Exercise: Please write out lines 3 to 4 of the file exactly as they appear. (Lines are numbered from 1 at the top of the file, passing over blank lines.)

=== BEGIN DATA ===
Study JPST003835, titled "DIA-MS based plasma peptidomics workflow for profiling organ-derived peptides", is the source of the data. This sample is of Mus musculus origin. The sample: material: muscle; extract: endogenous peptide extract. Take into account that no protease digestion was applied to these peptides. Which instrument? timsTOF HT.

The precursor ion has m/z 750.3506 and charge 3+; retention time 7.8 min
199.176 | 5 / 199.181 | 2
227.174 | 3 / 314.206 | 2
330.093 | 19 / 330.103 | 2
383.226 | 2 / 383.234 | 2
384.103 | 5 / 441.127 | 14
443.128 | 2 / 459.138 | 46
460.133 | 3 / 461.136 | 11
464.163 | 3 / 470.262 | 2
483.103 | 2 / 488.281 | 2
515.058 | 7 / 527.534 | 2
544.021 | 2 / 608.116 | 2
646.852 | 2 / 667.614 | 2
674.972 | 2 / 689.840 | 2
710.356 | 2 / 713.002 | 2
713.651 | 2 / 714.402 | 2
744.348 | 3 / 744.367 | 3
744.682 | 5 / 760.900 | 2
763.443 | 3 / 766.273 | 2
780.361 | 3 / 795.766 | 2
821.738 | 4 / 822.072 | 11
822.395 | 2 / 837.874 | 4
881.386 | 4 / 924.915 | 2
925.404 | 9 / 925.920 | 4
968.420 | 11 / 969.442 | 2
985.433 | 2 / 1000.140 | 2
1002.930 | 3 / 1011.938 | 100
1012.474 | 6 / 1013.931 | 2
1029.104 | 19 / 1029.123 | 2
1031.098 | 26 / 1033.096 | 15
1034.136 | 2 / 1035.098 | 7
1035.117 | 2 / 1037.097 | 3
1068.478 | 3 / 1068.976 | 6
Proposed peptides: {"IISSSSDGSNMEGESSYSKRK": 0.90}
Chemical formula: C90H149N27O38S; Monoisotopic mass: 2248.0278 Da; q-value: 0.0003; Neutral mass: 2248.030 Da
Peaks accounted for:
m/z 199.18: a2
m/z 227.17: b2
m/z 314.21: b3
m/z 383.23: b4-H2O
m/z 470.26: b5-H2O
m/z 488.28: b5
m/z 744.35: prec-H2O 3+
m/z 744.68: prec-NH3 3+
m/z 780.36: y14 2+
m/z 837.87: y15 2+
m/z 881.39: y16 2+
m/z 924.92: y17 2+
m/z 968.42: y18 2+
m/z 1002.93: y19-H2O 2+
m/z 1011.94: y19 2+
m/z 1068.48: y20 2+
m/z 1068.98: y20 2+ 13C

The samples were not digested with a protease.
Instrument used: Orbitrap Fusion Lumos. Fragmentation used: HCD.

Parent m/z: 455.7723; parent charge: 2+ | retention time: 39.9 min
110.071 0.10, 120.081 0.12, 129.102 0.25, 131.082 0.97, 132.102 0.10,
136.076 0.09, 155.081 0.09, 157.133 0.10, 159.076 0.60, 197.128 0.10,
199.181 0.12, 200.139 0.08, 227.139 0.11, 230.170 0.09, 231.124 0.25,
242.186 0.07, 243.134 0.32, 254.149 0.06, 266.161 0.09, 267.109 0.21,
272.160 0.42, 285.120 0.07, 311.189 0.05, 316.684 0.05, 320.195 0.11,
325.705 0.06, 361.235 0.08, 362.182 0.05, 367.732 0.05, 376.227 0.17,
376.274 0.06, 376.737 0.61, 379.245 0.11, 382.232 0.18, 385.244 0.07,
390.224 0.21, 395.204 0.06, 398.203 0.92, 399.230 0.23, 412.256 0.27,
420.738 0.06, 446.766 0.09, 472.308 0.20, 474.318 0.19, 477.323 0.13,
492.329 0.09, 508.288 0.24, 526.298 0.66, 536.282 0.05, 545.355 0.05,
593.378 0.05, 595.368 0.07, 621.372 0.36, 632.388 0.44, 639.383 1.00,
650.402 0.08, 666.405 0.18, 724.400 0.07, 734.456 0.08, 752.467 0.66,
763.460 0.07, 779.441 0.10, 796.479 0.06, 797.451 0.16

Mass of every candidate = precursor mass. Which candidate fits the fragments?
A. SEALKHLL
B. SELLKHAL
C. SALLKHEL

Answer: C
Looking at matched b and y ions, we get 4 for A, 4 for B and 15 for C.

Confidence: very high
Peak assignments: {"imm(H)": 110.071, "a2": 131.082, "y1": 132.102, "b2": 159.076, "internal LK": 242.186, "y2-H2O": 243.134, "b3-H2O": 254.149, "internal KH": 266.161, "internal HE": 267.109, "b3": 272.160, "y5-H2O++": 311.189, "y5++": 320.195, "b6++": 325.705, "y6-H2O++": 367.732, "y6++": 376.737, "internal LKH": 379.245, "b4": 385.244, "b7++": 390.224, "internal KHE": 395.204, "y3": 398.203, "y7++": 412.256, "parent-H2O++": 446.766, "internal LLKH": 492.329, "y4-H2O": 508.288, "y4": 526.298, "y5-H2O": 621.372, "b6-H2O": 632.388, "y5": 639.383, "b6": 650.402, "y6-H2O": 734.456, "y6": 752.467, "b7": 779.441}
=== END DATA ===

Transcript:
199.176 | 5 / 199.181 | 2
227.174 | 3 / 314.206 | 2